Published online by Cambridge University Press: 12 July 2019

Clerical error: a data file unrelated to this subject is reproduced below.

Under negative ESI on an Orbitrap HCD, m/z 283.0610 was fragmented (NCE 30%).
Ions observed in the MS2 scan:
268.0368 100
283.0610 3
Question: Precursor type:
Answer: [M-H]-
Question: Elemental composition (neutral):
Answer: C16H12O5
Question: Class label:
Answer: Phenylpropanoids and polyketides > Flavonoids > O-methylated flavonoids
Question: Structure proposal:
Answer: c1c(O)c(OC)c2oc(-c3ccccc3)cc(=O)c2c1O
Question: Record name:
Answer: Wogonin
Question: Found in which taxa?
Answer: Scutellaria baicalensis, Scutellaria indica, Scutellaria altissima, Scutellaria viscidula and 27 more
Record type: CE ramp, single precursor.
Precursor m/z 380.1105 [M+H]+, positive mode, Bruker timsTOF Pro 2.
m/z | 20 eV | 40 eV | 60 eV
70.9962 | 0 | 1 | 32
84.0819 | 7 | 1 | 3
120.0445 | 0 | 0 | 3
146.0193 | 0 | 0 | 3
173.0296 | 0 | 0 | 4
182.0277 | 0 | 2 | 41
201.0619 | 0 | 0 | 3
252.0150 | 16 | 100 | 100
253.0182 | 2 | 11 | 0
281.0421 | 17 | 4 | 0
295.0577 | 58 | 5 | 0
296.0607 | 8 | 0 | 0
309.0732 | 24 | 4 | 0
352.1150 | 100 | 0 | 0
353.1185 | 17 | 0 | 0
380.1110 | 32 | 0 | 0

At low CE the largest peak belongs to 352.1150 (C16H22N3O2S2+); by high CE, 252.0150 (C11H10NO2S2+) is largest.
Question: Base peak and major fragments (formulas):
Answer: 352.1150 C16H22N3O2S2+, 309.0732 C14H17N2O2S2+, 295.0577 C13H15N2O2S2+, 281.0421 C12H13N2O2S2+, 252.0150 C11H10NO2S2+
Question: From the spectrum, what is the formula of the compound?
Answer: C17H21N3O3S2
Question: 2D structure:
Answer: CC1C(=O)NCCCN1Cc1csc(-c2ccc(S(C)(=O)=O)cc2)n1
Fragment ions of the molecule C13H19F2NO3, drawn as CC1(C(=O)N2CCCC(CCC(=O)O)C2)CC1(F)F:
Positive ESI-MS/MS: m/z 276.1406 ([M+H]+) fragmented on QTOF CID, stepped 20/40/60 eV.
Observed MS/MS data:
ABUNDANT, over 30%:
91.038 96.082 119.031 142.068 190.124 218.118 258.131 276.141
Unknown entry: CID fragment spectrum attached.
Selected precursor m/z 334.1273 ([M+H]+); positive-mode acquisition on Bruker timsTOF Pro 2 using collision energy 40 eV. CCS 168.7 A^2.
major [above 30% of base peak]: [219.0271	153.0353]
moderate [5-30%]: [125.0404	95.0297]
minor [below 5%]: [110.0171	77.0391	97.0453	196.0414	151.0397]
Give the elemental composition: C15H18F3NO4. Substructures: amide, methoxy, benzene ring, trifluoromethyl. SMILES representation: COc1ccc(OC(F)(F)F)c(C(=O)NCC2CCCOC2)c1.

The mid-century black Atlantic moment was diverse, fraught, and full of complicated theorizations of diaspora, identity, and the future of racialized thinking. It was at once nationalist, pan-African, pan-global South, and all sorts of mixtures and variations on those themes. With good reason: centuries of enslavement, colonialism, and segregation all fractured memory, cultural connection, and the meaning of being a part of a racial group in most, if not all, senses beyond a shared suffering of violence. So much of the mid-twentieth century in the black Atlantic was dedicated to reckoning with those centuries and gesturing, then working concretely toward some sort of repair by retrieving redeemable pasts, rethinking racial mythologies, articulating traditions and countertraditions. Few if any moments in the history of ideas have been as compelling and productive.